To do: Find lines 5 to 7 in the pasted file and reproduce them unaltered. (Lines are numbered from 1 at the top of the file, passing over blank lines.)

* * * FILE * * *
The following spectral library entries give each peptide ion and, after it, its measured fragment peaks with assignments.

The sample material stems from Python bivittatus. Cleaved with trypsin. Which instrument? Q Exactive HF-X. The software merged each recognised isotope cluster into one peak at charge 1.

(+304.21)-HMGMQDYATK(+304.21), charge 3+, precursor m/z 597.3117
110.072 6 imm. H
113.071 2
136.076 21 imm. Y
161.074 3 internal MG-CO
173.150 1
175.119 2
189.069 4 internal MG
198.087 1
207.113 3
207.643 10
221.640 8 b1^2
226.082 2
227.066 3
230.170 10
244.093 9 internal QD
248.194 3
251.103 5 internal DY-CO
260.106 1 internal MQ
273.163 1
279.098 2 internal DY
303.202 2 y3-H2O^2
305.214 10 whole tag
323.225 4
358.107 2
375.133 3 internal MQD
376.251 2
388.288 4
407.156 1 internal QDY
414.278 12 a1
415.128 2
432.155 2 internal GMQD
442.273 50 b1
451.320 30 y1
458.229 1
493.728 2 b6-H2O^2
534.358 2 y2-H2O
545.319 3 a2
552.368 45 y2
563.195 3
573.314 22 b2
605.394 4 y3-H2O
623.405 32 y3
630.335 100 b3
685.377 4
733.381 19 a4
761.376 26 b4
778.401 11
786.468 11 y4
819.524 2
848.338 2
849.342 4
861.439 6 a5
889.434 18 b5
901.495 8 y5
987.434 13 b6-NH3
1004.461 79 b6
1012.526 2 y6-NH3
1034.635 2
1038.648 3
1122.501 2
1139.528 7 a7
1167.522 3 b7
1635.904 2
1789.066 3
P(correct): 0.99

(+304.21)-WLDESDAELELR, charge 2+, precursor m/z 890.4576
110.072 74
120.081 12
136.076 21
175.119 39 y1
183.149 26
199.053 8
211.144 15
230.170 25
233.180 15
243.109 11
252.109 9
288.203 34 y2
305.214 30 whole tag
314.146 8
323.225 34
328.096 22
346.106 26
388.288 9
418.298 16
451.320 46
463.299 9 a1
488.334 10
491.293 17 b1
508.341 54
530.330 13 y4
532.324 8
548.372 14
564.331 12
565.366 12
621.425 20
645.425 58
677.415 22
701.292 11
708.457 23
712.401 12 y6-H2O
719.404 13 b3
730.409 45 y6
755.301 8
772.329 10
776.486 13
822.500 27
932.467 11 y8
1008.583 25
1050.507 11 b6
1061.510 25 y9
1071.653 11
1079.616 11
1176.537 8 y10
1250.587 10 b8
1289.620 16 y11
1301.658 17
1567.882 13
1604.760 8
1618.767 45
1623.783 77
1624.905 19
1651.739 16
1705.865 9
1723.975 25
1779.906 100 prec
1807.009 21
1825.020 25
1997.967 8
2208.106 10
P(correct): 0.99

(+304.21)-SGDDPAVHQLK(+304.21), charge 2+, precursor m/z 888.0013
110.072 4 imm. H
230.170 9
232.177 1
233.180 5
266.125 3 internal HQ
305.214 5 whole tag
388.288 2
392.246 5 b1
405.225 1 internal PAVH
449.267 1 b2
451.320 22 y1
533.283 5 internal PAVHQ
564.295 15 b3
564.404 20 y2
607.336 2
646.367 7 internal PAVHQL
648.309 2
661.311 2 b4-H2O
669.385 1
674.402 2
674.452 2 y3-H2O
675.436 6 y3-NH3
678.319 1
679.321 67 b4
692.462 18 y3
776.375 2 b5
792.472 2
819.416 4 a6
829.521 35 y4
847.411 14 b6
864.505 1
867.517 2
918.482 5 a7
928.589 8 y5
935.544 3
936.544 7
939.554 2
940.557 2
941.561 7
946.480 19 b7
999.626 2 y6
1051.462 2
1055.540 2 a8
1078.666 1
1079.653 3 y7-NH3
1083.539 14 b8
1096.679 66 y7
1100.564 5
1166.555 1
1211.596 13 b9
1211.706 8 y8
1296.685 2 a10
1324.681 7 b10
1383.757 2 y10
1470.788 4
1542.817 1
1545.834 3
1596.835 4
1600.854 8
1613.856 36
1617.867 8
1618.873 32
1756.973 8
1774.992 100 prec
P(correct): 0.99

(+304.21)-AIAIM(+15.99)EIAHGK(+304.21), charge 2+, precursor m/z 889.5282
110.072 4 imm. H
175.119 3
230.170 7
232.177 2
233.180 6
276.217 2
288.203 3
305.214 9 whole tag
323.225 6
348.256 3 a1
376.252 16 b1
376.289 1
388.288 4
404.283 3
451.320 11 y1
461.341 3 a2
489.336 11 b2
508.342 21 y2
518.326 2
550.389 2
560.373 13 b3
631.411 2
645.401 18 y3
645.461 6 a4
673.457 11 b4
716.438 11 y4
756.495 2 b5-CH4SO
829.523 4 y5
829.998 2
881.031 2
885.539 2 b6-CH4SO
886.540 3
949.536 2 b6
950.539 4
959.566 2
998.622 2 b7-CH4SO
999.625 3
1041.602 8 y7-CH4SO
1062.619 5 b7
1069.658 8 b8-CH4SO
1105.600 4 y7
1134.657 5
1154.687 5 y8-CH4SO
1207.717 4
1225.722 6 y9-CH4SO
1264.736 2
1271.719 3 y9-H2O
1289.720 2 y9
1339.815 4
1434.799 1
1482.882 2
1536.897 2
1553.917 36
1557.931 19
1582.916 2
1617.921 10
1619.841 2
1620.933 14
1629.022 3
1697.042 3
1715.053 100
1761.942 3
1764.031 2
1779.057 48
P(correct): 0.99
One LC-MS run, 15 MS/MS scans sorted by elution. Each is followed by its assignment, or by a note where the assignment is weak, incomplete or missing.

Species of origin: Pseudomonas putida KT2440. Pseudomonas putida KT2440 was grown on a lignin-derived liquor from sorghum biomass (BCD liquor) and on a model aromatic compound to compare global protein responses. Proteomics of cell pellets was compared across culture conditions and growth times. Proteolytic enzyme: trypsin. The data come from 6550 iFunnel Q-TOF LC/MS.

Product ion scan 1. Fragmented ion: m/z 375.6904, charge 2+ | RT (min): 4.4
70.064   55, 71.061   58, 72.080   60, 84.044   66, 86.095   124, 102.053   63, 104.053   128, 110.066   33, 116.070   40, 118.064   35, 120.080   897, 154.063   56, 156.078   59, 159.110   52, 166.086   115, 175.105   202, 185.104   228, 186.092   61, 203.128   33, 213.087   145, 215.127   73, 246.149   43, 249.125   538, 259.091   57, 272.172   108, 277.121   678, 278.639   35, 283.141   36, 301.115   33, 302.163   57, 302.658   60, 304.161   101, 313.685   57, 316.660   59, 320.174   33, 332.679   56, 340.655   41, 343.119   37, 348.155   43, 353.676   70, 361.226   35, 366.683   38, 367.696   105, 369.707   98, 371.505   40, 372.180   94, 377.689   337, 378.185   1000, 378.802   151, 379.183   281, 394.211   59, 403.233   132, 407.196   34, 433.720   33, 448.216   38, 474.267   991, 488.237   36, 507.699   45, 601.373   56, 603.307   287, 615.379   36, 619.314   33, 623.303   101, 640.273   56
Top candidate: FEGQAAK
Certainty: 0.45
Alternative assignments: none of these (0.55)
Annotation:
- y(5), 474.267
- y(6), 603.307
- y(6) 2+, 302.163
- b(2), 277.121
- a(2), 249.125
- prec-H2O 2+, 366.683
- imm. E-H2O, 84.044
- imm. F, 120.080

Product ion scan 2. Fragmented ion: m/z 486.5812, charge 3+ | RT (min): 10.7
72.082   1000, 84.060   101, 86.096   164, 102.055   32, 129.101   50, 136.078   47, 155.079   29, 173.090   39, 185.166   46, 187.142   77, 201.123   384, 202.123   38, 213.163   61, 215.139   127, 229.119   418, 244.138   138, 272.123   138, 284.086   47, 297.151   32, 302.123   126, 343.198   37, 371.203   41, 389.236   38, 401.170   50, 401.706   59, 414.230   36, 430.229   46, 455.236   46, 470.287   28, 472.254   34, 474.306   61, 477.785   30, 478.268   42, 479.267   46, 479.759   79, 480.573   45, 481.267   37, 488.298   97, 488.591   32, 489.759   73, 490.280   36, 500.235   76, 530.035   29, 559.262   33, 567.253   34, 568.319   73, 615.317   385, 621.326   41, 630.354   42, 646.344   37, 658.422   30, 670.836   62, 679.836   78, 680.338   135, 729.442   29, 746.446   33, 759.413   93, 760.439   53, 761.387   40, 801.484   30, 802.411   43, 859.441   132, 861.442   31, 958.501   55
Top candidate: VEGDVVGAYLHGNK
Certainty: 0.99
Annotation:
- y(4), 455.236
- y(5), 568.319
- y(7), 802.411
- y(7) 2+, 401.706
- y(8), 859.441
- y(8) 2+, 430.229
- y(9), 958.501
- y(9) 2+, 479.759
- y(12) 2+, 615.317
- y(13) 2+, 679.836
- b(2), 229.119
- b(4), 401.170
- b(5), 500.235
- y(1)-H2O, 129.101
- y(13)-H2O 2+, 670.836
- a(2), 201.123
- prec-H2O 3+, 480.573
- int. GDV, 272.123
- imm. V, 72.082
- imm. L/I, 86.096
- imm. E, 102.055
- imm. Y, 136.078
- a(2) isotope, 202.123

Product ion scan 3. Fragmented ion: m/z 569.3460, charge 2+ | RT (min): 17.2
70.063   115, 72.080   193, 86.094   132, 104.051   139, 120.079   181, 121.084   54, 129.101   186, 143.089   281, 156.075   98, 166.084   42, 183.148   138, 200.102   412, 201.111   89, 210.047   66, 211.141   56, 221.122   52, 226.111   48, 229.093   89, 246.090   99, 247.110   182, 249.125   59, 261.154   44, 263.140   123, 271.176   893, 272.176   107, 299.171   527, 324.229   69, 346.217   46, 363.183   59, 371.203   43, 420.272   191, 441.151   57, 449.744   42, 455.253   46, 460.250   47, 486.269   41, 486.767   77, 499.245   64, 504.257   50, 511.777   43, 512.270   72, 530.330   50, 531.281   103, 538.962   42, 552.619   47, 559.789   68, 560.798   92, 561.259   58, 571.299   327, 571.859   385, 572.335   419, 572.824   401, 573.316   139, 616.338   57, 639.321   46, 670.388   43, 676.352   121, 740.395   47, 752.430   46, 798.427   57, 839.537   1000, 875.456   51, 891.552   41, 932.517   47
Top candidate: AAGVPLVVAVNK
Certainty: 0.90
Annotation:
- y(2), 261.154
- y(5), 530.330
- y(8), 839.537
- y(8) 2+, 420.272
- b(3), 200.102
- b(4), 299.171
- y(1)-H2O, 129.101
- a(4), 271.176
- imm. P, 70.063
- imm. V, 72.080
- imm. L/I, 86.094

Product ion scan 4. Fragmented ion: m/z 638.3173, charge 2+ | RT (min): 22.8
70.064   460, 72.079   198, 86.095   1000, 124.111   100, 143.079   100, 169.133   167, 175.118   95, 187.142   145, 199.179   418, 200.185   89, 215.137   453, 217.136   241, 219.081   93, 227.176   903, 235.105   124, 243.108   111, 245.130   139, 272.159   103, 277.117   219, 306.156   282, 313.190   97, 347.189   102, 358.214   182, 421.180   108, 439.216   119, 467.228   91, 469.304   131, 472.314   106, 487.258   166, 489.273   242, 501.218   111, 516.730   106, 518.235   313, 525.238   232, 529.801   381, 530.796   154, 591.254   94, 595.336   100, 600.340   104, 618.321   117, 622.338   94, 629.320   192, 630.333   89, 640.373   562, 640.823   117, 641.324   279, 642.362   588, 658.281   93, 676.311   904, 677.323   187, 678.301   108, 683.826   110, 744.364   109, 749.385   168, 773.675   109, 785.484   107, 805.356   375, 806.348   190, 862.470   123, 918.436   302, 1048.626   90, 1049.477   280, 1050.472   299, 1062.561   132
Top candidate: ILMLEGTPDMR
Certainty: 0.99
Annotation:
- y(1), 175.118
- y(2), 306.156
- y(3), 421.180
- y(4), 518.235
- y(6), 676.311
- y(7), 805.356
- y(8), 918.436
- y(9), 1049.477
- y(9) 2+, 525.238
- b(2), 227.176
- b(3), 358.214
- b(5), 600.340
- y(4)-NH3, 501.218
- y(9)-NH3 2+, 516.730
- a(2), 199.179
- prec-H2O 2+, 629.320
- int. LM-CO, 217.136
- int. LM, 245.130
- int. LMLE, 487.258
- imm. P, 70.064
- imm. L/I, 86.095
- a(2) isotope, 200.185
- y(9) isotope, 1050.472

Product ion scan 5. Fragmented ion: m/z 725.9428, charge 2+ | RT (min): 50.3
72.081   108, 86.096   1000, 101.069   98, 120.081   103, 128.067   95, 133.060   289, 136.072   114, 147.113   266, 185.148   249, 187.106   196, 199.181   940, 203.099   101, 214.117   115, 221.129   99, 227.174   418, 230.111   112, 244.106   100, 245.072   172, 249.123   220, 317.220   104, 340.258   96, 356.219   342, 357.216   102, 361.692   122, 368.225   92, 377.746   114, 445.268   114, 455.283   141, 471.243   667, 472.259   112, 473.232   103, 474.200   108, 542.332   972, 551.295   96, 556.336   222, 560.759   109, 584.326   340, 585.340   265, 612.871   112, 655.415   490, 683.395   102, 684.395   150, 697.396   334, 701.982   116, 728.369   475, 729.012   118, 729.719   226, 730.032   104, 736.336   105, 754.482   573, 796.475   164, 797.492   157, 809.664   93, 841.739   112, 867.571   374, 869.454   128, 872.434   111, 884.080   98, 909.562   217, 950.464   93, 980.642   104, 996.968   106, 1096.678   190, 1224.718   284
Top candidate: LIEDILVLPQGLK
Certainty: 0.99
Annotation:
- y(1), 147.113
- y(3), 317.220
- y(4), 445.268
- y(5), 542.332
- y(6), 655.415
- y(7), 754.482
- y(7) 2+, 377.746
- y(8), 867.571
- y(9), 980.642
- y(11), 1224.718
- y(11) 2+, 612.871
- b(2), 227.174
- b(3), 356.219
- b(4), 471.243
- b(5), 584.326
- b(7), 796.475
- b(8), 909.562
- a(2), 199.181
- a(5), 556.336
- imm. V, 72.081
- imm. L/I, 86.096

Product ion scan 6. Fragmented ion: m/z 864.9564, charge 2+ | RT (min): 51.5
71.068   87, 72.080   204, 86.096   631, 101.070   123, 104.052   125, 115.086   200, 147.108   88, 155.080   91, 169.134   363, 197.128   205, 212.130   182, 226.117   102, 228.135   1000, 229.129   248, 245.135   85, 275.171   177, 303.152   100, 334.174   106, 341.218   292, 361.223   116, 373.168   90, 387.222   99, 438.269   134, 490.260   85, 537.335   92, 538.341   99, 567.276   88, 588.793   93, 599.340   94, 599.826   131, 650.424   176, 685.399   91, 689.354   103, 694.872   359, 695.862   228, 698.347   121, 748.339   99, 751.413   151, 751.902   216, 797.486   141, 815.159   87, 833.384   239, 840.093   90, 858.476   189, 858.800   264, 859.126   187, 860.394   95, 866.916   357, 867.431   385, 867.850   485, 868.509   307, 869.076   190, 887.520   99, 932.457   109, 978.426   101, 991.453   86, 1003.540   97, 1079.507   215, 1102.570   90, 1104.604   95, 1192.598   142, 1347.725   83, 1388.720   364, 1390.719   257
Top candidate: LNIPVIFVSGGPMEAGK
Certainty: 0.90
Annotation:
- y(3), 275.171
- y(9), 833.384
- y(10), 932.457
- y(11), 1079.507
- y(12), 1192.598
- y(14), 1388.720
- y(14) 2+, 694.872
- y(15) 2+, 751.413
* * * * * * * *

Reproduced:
113.071 2
136.076 21 imm. Y
161.074 3 internal MG-CO